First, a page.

DESCRIPTION: The patient is placed in the prone position, and pedicle screws are placed prior to interbody fusion. Pedicle screws are placed with robotic guidance. After posterior instrumentation, a skin incision for LLIF is made in the cephalocaudal direction, orthogonal to the disc space, with use of intraoperative (robotic) navigation. Fascia and abdominal muscles are incised to enter the retroperitoneal space. Under direct visualization, dilators are placed through the psoas muscle into the disc space, and an expandable retractor is placed and maintained with use of the robotic arm. Following a thorough discectomy, the disc space is sized with trial implants. The expandable cage is placed, and intraoperative fluoroscopy is utilized to verify good instrumentation positioning. Finally, posterior rods are placed percutaneously.

ALTERNATIVES: An alternative surgical approach is a traditional LLIF with the patient beginning in the lateral position, with intraoperative repositioning from the lateral to the prone position if circumferential fusion is warranted. Additional alternative surgical procedures include anterior or posterior lumbar interbody fusion techniques.

RATIONALE: LLIF is associated with reported advantages of decreased risks of vascular injury, visceral injury, dural tear, and perioperative infection5,6. The single-position prone transpsoas approach confers the added benefits of reduced operative time, anesthesia time, and surgical staffing requirements7. Other potential benefits of the prone lateral approach include improved lumbar lordosis correction, gravity-induced displacement of peritoneal contents, and ease of posterior decompression and instrumentation8-11. Additionally, the use of robotic assistance offers numerous benefits to minimally invasive techniques, including intraoperative navigation, instrumentation templating, a more streamlined workflow, and increased accuracy in placing instrumentation, while also providing a reduction in radiation exposure and operative time. In our experience, the table-mounted LLIF retractor has a tendency to drift toward the floor-i.e., anteriorly-when the patient is positioned prone, which may, in theory, increase the risk of iatrogenic bowel injury. The rigid robotic arm is much stiffer than the traditional retractor, thereby reducing this risk.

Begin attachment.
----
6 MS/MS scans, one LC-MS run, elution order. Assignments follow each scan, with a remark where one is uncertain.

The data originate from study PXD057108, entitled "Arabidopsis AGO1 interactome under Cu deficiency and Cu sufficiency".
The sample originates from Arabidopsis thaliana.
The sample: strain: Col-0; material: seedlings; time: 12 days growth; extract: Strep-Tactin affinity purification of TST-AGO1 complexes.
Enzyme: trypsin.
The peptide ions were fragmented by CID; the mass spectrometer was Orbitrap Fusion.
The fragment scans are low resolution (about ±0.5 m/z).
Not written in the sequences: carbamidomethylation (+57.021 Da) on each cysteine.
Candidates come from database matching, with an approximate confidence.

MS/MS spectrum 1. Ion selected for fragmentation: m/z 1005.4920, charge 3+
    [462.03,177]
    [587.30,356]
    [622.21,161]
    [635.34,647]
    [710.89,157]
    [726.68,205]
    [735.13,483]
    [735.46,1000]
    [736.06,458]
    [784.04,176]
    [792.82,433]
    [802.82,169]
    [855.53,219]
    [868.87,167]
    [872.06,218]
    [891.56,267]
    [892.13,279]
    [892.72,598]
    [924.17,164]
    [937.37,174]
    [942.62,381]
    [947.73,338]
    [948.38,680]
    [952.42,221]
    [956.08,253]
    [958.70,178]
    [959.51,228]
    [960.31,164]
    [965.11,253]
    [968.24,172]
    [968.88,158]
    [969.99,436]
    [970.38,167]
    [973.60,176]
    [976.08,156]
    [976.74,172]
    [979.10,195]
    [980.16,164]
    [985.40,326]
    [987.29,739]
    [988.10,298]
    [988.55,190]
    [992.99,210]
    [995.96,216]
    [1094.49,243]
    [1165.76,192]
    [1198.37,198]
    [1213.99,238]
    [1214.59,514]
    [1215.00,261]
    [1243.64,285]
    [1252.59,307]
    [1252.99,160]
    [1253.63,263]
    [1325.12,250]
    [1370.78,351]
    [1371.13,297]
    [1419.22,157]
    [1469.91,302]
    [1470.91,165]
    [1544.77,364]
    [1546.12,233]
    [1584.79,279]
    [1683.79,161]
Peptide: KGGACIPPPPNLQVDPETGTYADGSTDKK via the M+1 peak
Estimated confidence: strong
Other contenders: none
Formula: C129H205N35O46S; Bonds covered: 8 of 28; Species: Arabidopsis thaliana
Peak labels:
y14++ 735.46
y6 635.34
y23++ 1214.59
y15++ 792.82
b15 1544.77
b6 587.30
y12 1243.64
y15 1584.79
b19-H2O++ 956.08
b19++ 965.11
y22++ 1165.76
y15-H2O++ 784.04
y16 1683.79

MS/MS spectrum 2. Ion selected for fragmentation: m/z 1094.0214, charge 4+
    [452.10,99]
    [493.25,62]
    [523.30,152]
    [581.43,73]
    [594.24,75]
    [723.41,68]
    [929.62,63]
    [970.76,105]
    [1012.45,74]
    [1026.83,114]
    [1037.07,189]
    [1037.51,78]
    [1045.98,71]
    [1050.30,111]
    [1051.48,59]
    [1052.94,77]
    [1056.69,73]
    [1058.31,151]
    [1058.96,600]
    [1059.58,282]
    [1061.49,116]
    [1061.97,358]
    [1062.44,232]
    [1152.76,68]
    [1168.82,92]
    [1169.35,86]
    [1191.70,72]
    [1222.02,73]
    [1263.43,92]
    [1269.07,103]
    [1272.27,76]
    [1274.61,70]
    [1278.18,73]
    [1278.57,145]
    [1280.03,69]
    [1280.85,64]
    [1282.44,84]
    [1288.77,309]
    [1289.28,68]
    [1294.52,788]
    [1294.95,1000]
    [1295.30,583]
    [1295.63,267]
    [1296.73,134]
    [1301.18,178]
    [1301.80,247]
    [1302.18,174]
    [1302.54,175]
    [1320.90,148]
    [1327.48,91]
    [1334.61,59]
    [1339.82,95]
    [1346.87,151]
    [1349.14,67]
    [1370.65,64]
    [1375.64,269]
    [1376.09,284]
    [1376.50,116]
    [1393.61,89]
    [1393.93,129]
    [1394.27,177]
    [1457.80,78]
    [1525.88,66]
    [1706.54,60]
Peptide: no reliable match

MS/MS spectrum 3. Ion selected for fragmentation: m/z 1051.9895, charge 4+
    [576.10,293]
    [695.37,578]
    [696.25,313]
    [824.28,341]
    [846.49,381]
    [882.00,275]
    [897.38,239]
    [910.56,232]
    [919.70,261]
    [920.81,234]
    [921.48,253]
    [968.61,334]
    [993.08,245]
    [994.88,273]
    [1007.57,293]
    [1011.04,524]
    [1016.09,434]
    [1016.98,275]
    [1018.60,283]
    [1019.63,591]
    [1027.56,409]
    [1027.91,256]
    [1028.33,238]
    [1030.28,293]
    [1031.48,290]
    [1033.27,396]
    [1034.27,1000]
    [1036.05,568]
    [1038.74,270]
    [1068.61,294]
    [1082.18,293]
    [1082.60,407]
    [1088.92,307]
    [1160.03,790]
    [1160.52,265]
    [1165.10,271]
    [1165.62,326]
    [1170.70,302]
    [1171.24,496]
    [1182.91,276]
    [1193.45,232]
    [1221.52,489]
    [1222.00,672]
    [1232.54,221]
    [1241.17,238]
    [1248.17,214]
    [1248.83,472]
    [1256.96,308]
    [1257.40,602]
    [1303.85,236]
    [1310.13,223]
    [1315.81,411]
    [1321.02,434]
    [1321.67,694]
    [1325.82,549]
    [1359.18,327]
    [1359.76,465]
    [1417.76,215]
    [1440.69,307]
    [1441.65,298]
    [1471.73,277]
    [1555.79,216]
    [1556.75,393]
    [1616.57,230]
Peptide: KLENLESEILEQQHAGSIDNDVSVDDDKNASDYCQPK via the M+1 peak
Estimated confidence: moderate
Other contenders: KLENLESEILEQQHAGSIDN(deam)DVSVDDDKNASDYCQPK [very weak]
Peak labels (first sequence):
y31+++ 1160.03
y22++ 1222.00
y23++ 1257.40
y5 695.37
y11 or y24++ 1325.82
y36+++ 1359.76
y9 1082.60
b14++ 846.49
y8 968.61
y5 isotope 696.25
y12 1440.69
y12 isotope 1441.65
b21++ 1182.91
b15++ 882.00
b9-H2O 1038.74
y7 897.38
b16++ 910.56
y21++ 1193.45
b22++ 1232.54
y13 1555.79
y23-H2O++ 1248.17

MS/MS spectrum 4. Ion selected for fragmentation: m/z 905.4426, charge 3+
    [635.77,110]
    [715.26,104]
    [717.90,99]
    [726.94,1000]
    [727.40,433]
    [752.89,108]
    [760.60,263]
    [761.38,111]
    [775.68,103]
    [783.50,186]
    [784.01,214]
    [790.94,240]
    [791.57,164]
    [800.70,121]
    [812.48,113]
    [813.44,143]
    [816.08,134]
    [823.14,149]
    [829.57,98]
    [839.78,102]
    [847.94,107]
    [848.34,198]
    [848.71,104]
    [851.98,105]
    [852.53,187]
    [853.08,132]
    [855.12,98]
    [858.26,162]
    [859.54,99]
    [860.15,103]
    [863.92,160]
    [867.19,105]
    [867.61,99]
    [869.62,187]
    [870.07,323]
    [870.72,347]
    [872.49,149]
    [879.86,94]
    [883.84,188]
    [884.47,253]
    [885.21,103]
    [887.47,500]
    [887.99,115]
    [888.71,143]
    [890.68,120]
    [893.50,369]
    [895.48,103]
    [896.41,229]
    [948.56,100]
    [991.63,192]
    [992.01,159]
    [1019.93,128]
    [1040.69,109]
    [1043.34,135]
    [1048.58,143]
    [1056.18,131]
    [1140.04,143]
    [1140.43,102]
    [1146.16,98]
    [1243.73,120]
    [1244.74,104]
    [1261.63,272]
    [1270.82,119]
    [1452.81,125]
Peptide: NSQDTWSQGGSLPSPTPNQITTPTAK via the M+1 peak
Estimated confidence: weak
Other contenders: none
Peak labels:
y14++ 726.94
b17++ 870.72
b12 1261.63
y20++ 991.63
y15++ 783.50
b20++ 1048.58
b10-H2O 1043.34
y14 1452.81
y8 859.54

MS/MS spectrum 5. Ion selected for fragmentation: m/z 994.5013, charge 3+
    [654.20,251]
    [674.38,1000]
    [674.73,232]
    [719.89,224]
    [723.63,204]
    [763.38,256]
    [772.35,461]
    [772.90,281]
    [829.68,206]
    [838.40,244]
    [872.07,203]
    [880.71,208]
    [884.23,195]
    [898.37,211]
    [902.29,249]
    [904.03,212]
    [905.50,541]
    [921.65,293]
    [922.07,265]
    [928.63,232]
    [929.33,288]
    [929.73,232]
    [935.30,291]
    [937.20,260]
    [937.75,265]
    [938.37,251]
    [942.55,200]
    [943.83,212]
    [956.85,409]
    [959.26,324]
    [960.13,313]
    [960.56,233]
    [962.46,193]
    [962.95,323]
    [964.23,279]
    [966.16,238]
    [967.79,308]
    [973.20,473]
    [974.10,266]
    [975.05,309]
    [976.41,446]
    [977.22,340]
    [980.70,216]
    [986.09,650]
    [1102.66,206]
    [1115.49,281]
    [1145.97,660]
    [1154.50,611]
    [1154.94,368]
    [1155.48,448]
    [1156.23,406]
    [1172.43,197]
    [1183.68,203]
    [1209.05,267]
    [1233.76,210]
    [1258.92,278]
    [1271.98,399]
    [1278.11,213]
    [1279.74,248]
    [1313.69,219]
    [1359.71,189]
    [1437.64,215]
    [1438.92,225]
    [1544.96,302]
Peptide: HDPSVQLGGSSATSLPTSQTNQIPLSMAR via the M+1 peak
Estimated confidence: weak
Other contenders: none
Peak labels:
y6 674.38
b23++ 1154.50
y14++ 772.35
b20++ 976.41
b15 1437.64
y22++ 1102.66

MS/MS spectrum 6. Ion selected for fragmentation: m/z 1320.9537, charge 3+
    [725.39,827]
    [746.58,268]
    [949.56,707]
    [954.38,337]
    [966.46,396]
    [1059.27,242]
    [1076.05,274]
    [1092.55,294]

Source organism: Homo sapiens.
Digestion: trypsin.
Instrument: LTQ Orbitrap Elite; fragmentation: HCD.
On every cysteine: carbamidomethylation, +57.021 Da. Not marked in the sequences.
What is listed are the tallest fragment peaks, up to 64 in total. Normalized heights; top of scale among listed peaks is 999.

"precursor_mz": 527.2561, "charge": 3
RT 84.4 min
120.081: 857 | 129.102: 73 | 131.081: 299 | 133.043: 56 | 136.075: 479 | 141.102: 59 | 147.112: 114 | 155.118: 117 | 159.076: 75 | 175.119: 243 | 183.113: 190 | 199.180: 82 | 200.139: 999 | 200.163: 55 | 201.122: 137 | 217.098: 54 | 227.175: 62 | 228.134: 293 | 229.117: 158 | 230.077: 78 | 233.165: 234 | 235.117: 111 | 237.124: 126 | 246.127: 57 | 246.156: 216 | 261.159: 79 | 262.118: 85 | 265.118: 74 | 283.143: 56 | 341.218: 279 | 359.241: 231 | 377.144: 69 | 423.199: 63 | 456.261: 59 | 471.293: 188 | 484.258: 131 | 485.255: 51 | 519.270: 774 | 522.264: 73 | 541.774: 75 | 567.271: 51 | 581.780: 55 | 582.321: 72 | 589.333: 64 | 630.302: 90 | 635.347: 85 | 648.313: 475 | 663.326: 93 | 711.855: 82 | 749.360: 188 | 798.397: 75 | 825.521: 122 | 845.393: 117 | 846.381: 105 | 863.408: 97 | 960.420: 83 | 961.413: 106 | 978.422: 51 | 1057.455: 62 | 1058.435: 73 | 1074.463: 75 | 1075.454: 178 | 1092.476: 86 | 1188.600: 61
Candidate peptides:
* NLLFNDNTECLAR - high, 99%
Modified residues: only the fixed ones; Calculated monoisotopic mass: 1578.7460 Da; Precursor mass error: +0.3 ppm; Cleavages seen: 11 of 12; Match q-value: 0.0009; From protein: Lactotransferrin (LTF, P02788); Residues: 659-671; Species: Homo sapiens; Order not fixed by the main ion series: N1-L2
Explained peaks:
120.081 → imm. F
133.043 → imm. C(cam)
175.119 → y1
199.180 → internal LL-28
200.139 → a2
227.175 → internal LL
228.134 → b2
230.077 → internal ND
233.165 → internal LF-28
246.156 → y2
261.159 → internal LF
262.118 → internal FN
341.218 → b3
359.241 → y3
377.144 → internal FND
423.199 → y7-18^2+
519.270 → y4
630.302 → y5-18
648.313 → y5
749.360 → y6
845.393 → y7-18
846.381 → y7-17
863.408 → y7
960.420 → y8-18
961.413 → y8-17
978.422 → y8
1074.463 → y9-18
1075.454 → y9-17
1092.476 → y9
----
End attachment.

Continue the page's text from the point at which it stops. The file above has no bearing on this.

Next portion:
EXPECTED OUTCOMES: Compared with traditional LLIF, with the patient in the lateral and then prone positions, the single-position prone LLIF has been shown to have several benefits. Guiroy et al. performed a systematic review comparing single and dual-position LLIF and found that the single-position surgical procedure was associated with significantly lower operative time (103.1 versus 306.6 minutes), estimated blood loss (97.3 versus 314.4 mL), and length of hospital stay (1.71 versus 4.08 days)17. Previous studies have reported improved control of segmental lordosis in the prone position, which may be advantageous for patients with sagittal imbalance18,19.